Whatever the case, I thank you for your input, and I may just buy an aftermarket heatsink for the heck of it at some point.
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June 14, 2013 12:50:20 AM

manofchalk said:
Look up the TjMax of your processor, and compare it to what your getting under gaming load in a program like CoreTemp. If your temperatures are staying ~20°C under the TjMax, then you should be fine.

If your concerned with your heatsink performance, you can always install an aftermarket one. The Coolermaster Hyper 212 EVO is common budget options and fits on just about any socket.


From what I can gather, the TjMax of my X4 is around 70c-71c, which is why I was concerned when Speedfan was telling me I was hitting 75-77c while running Half-Life 2, of all games. As I noted in my reply to House70, these temperature "jumps" sort of came out of nowhere; I hadn't changed anything inside my PC in nearly a week, and we've had steady temperatures of 100F-102F where I live. All of a sudden, Speedfan is showing me readings 5-10 degrees higher than they were just a few days before? I tried CoreTemp, and the readings it's giving me are more in line with what I was getting used to with the new processor, and I'm not seeing any other signs of excessive heat, so I'm thinking the problem was with Speedfan.

Thanks for the input. :) 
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June 14, 2013 12:53:39 AM

Kisianik said:
Athlon II X2 250 is 65 watt TGP and AMD Athlon II X4 640 is 95 watt TGP, you are using original 65 watt cooler, so yes you are overheating.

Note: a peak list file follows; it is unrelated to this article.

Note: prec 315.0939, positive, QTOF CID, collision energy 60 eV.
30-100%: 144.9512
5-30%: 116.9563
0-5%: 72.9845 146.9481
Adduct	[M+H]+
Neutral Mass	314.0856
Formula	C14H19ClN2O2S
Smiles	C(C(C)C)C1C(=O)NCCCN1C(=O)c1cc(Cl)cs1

To make your life easier read my guide on upgrading Inspiron 570 http://en.community.dell.com/support-forums/desktop/f/3... go to Part 4 there you will see what you have and what 95 watt cooler is. You can choose Dell or Dynatron, not a big difference.

You can use only LGA775 socket coolers, your backplate has location for screws, no standard AMD attachment will work here and no Intel clips, only screws! Look through my guide, you will see.


That's an excellent post you've made, and I think I'll keep it handy, should I feel the urge to add a few more bells and whistles to my own Inspiron in the future. As for the heating issue, though, I think I'm okay. As I mentioned in my other replies on this page, Speedfan was showing me readings that were 5-10 degrees higher than I had been getting after installing my X4, seemingly out of nowhere. CoreTemp is showing me readings more in-line with what I was originally seeing from Speedfan(30-35c while browsing, 28-30c when idle and 55-65c when gaming), so I think I'm okay.

If I'm still getting these temps in Autumn/Winter, however, then I think I'll be worried. Thanks for the input, though.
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June 14, 2013 8:49:08 AM

SpeedFan doesn't work on Inspiron 570, I tried.
If you still using original heatsink you are risking overheat, I would not believe in good numbers with original cooler!